Developing iOS Apps Using VIPER: 3 Years Later


If you’re familiar with iOS development, there’s a big chance you know that architecture is a touchy subject. We won’t go over that particular problem here since there are a lot of good posts on the web that already cover that. Instead, we’ll talk about how we tackle this issue at Infinum.

How we got here

Apple’s proposed MVC architecture wasn’t bad for many of our smaller apps, especially when we started with iOS development. However, as our projects grew more extensive and complex, it became harder to handle many cases cleanly and consistently. So, we started searching for something else and finally came across VIPER.

When we started diving into this new architecture, our iOS team counted ten people, so we were already a bit late to the party. Now that this number has doubled, I cannot imagine working in an agency environment without a well-defined project architecture. Of course, if you are a one-man band, that doesn’t mean you don’t need a suitable architecture for yourself and all future developers coming to the project. But the need for this is even more apparent in an agency environment.

VIPER is not a silver bullet by any means, nor is any other architecture. But when you have circa 40 projects being switched between 20 people where the assignments can be anything from a 15-minute bug-fix to a couple of months worth of development, you want to have a well-defined and standardized architecture that everyone understands and uses correctly. That allows anyone from a junior newcomer to a seasoned smart-ass to know the where, what, and why, making it easier to get the job done correctly and fast.

VIPER in a few words

To give a concise introduction, the VIPER architecture is an implementation of Uncle Bob’s clean architecture. To put it into the context of iOS, what used to be a (possibly massive) UIViewController is now a module consisting of 5 elements:

  • View contains only view logic. It is the most reusable component.
  • Interactor handles data fetching and abstracts the data store.
  • Presenter connects the View and the Interactor and as such contains most business logic. It is the least reusable component.
  • Entity refers to the actual models.
  • Router (also commonly referred to as Wireframe) handles navigation logic, initializes and sets up the Router/Presenter/View/Interactor communication.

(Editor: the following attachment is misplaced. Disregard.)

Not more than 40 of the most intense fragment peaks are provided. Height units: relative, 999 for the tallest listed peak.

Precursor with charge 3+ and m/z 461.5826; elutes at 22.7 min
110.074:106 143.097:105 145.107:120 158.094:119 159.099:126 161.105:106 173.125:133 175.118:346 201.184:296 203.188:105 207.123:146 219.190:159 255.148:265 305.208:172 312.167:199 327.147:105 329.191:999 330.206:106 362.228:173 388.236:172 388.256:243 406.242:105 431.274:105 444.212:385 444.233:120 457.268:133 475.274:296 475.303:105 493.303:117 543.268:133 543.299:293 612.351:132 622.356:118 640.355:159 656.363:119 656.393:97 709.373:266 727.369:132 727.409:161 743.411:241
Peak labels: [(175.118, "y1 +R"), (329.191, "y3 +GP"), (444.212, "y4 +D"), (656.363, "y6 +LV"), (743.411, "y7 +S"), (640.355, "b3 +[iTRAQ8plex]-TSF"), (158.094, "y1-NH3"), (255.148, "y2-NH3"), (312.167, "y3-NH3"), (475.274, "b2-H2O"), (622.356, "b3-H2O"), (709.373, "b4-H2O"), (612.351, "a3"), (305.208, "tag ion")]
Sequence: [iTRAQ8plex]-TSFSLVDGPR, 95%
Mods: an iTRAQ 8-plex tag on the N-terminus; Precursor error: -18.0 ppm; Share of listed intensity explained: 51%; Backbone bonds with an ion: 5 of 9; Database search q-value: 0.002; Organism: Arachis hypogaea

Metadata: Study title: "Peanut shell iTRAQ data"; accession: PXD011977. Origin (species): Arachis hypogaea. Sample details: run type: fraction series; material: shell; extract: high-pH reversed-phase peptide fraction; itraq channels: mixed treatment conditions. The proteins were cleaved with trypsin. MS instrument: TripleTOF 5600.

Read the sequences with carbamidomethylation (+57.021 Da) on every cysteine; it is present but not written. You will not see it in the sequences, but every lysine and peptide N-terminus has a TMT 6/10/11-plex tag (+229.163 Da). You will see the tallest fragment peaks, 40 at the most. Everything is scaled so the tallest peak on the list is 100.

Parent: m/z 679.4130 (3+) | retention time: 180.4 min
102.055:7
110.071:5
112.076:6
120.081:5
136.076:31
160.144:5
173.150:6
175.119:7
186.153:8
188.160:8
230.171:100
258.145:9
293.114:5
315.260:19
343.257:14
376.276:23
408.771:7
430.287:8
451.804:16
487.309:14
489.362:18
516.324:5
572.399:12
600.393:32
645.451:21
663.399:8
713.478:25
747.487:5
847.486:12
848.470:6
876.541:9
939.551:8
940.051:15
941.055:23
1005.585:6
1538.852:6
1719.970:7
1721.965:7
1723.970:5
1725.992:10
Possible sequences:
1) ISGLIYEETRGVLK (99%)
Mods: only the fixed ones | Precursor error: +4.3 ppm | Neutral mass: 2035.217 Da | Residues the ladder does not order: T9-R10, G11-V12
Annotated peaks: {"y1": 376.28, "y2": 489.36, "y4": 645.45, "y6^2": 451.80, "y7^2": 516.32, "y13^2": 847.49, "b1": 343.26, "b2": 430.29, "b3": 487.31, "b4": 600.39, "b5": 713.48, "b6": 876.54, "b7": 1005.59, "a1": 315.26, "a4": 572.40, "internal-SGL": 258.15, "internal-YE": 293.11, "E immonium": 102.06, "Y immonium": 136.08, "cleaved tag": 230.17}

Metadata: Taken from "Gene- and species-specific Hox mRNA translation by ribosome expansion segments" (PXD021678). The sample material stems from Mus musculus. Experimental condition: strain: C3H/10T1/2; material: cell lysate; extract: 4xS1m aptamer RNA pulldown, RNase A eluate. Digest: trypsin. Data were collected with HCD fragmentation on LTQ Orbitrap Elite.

Where we started

There are a bunch of great posts on the web that talk about the VIPER architecture for iOS apps. Many don’t go into accurate detail about how to implement this architecture in real life.

When we started with VIPER, we tried a couple of different approaches on real-life projects. This allowed us to figure out what works and what doesn’t quickly. Here are some of the methods we tried that didn’t end up feasible:

  • one master router that handles navigation throughout the whole app
  • interfaces for everything, everywhere, all the time
  • object references hierarchy based on object responsibilities
  • writing all classes and interfaces manually

Where we wound up

After a couple of months of trial and error, we got to some excellent solutions and approaches:

  • one router per module (in practice, one module refers to one UIViewController)
  • use interfaces mainly between main components (View, Interactor, Presenter, Entity, Router) and other classes that require reusability and testability
  • object references hierarchy based on what works well with the native technology – our module lifecycle is covered with the UIViewController lifecycle since the View has a solid reference to the Presenter, which has a reliable reference for the rest of the elements in the module
  • using template code generators is maybe the most crucial point which allowed us to speed up development dramatically and also normalize the way we write these components – for instance, all our interfaces for a module are inside one Interfaces.swift file which allows you to quickly get a good grasp of the entire module’s behavior and responsibilities

These are just a couple of broad points we iterated over. There were also other minor points like naming, folder structure, standardization of navigation, data passing, etc.

We finally distilled the actual architecture implementation into templates. We open-sourced VIPER Xcode templates on Github with an in-detail description of how they should be used and why.

The takeaway

It is not easy to fully grasp the theory and practice behind VIPER. We think we found a way to utilize all of its merits because our implementation stays true to the theory behind it, but we also made the learning curve much less steep by using templates and well-defined rules.

The main issue with VIPER, and to some degree with other non-standard architectures, is that you sometimes have to work against the native API’s standard usage. There is no such thing as free abstraction, but we were willing to pay for ours since the pros outweighed the cons.


After more than three years of using VIPER, we’re still trying out new things now and then to stay sharp, but we’ve adopted it as a company-wide standard for any project with more than a couple of screens or lasting more than a couple of sprints. We’re still on the VIPER bandwagon and very happy to ride along.